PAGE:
In Georgia, the Department of Labor processed 58,099 new claims for unemployment benefits during the week that ended August 15. That is the fourth consecutive week of decline, although it is still higher than the worst pre-pandemic week. About 3.5 million claims have been processed since the pandemic struck, with about 1.3 million judged to be valid.

The DOL, overwhelmed by an unprecedented wave of applications in the spring, is now making payments to more than 90% of valid claims, according to Butler.

But many are still waiting for unemployment benefits to be paid – and are often unable to reach a DOL staffer to ask for help.

Dijon Smith, 47, of Clarkston, worked at State Farm Arena, mostly doing security. When the events were canceled, he was sent home.

“I didn’t get laid off,” he said. “There was just no work.”

Despite his employer filing for him, he has still not received benefits. He believes that the DOL caseworker accidentally entered the wrong Social Security number, but he hasn’t been able to reach a staffer to ask for help.

“I understand that the DOL is busy,” he said. “But, if I don’t get a response, it seems like they are not concerned.”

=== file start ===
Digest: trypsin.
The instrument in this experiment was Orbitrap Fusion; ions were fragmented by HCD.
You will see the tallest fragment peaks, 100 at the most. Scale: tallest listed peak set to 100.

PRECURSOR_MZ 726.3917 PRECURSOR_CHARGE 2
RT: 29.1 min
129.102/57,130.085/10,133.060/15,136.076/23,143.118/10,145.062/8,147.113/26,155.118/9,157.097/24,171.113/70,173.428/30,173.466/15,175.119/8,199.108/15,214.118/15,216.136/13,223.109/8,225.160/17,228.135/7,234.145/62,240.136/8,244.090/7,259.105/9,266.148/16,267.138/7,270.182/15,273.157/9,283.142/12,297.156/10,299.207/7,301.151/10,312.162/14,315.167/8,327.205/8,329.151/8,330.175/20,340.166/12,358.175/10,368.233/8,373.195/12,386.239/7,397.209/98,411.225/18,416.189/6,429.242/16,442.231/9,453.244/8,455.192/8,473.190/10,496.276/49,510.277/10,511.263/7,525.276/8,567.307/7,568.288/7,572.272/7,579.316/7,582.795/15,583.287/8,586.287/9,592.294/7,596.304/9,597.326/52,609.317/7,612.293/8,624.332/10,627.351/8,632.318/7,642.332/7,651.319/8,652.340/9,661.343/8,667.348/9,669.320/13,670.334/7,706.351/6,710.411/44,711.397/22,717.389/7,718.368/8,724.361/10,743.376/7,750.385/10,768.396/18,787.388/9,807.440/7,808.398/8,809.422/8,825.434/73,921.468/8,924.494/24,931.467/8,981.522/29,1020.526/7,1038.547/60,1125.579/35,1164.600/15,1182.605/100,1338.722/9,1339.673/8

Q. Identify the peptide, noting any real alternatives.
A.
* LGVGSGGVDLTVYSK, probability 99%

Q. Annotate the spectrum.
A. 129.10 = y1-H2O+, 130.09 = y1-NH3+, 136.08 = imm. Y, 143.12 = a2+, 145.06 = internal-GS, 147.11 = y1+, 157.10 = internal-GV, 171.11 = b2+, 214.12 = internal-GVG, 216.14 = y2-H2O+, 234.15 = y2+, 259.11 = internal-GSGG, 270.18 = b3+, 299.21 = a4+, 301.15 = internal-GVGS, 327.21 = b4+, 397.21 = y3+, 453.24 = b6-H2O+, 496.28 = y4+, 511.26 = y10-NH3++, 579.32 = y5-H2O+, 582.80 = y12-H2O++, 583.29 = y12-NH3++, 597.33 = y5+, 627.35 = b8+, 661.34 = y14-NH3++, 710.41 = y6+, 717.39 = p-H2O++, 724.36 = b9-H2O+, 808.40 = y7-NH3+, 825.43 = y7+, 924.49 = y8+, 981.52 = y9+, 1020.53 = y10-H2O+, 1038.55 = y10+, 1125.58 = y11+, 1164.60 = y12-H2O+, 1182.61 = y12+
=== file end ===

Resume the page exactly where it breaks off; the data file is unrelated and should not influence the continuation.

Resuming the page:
Number of Georgians employed

February: 4,995,200

March: 4,917,754

April: 4,279,924

May: 4,432,132

June: 4,555,849

July: 4,611,315

Sources: Georgia Department of Labor, Bureau of Labor Statistics


Unemployment rate (share of workforce looking for a job)

January: 3.1%

February: 3.1%

March: 4.6%

April: 12.6%

May: 9.4%

June: 7.6%

July: 7.6%

Sources: Georgia Department of Labor, Bureau of Labor Statistics


Number of Georgians unemployed and looking for work

January: 159,611

February: 161,147

March: 239,219

April: 614,472

May: 460,404

June: 373,442

July: 378,115

Sources: Georgia Department of Labor, Bureau of Labor Statistics


Georgia jobs, added or lost, 2020

January: 11,200

February: 800

March: -33,500

April: -498,100

May: 99,600

June: 150,200

July: 43,800

Sources: Georgia Department of Labor, Bureau of Labor Statistics


New jobless claims, week ending –

June 6: 135,254

June 13: 131,997

June 20: 125,725

June 27: 117,485

July 4: 105,160

July 11: 138,452

July 18: 122,313

July 25: 84,984

August 1: 73,931

August 8: 62,335

August 15: 58,099

Source: Employment and Training Administration, Georgia Department of Labor